“It is easy to show that a Synthetic Model is also an Analytic Model with trivial kernel, and that an Analytic Model with trivial kernel is also a Synthetic Model. However, there are Analytic Models that are not Synthetic Models (necessarily ones with non-trivial kernel).”
As best I can discern, Landauer-Bellman seem to provide this argument because they mistakenly think Rosen is arguing that a “largest model” is the universal case: that analytic models are always only the inverse of synthetic models. Nothing could be more wrong. Rosen remarks near the outset of his chapter on analytic and synthetic models:
“In a sense, it is the thrust of this entire work that this hypothesis of analysis = synthesis must be dropped. Above all, it must be dropped if we are to do biology, and hence a fortiori, it must be dropped if we are to do physics. By dropping it, we enter a new realm of system, which I call complex, and which in certain sense needs to have no synthetic models at all. The distinction between relational and Newtonian models of natural systems will become crucial here, because as we shall see, the former extend to the realm of complex systems, while the latter cannot.” 
Landauer-Bellman do not discuss the consequences of dropping the “analytic = synthesis” hypothesis, even though they (apparently) agree with Rosen that such a hypothesis is unwarranted by purely formal considerations. Rosen demonstrates in Life Itself that Turing-computability and synthetic models go hand-in-hand, and that it therefore follows that analytic models which are not also synthetic models are noncomputable (i.e., Turing-incomputable). Thus, if material systems exist which indeed possess analytic models that are not also synthetic models, then that system possesses noncomputable models and is what Rosen would call a complex system.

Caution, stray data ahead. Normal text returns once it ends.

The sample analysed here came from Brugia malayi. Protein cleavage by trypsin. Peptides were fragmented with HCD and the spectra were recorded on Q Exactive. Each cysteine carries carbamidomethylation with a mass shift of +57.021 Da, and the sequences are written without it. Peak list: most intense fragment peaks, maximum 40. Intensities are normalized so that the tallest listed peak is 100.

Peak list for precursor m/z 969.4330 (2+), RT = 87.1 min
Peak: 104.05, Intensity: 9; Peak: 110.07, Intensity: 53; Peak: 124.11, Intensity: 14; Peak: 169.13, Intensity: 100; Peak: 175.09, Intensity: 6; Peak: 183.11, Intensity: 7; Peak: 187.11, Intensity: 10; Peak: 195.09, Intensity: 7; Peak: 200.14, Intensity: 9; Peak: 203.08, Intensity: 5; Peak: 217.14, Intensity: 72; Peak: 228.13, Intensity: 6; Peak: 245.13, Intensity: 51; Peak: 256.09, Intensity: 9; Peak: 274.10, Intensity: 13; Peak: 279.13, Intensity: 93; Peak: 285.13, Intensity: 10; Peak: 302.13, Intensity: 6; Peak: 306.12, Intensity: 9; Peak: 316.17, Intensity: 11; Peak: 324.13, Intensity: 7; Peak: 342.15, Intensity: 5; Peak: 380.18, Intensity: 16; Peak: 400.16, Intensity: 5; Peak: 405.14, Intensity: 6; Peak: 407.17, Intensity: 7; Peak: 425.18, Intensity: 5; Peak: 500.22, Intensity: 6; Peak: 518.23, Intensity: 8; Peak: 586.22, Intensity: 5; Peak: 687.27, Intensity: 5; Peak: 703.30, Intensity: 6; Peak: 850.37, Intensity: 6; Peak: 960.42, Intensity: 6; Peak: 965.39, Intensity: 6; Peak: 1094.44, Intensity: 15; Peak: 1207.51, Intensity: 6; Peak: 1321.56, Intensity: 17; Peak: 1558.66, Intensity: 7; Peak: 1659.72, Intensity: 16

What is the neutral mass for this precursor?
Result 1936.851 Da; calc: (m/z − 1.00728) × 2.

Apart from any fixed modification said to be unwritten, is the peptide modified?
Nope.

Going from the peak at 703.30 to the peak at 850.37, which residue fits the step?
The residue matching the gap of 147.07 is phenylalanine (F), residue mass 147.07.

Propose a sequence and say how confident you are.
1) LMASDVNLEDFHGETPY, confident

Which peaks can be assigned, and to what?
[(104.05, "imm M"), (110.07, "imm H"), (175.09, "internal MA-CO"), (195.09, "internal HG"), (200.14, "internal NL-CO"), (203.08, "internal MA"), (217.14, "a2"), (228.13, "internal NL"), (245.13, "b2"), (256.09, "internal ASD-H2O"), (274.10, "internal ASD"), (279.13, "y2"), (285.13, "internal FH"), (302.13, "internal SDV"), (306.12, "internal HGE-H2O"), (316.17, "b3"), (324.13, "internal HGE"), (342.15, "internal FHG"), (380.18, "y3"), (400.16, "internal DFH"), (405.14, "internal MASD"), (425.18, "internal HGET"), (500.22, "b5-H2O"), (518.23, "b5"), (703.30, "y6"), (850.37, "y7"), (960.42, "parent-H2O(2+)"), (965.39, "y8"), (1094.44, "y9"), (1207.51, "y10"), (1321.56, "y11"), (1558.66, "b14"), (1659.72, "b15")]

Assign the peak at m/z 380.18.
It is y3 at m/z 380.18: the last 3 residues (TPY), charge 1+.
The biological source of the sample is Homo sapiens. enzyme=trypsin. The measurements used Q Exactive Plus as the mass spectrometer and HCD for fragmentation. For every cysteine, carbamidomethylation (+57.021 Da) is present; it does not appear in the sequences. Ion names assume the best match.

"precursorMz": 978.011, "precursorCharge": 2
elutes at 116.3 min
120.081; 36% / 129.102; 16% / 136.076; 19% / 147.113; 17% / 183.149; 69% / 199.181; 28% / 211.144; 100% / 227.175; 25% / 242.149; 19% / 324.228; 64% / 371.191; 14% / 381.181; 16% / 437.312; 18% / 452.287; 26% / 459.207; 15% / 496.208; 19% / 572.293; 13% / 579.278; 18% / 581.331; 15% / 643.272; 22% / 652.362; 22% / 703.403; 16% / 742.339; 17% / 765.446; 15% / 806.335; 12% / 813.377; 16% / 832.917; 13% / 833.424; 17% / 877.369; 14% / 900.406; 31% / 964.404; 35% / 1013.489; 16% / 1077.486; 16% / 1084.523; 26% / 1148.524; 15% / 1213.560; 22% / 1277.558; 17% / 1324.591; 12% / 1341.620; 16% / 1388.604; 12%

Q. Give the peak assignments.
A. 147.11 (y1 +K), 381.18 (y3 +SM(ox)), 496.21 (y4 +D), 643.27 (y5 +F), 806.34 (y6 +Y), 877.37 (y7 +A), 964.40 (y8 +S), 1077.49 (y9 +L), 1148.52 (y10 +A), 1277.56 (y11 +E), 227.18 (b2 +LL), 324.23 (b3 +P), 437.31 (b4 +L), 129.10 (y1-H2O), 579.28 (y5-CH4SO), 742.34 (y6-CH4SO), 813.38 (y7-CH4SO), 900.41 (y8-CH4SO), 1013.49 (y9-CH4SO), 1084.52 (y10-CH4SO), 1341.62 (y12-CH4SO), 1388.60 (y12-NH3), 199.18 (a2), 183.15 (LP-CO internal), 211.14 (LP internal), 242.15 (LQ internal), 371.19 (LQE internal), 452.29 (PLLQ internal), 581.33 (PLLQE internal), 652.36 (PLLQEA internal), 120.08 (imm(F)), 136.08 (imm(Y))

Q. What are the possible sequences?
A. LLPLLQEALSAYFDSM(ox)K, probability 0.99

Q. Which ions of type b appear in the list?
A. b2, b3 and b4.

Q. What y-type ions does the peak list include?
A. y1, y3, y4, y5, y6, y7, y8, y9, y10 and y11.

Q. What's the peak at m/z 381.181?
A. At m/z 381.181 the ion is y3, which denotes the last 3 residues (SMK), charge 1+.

The (M,R)-system relational model is just such a noncomputable model: it is state-less, recursion-less, and embodies an impredicative entailment structure. As Landauer-Bellman found out, when one attempts to interpret such a model as if it were computable, in predicative terms (the “equational distinction”), they end with a infinite regress (their “helical argument”).
The paper by Landauer and Bellman appears to fail to correctly understand: 1) the fundamental concepts of Rosen’s relational modeling approach, 2) Rosen’s use of computability criteria of models, 3) the import of the consequences of Rosen’s discussion of analytic vs. synthetic models, as well as Rosen’s concept of complexity. Their paper misinterprets these concepts and their arguments are directed against those misinterpretations. As such, their paper inflicts no damage to Rosen’s actual concepts, approaches, or arguments. But by its gross misstatements, this paper does do harm to public perceptions about Rosen’s work.
References & Footnotes
AS: Rosen, R. 1985. Anticipatory Systems. Pergamon Press
EL: Rosen, R. 1998. Essays on Life Itself. Columbia University Press
FM: Rosen, R. 1978. Fundamentals of Measurement and Representation of Natural Systems. Elsevier Science
LI: Rosen, R. 1991. Life Itself. Columbia University Press
LB: Christopher Landauer and Kirstie L. Bellman. “Theoretical Biology: Organisms and Mechanisms”. AIP Conference Proceedings Vol 627(1) pp. 59-70. September 2, 2002
 LI ch. 10, EL. ch. 17, and Rosen, R. 1972. “Some Relational Cell Models: The Metabolism-Repair System”. Foundations of Math. Biology Vol. 2, 217-253. Academic Press.
 EL p. 263
 LB p. 60
 LB p. 61
 LI p. 109
 LI p. 134
 See post in list archives
 LB p. 65
 EL p. 325
 Rosen, R. 1972. “Some Relational Cell Models: The Metabolism-Repair System”. Foundations of Math. Biology Vol. 2, 217-253. Academic Press.
 LB p. 66
 LB p. 67
 LI p. 154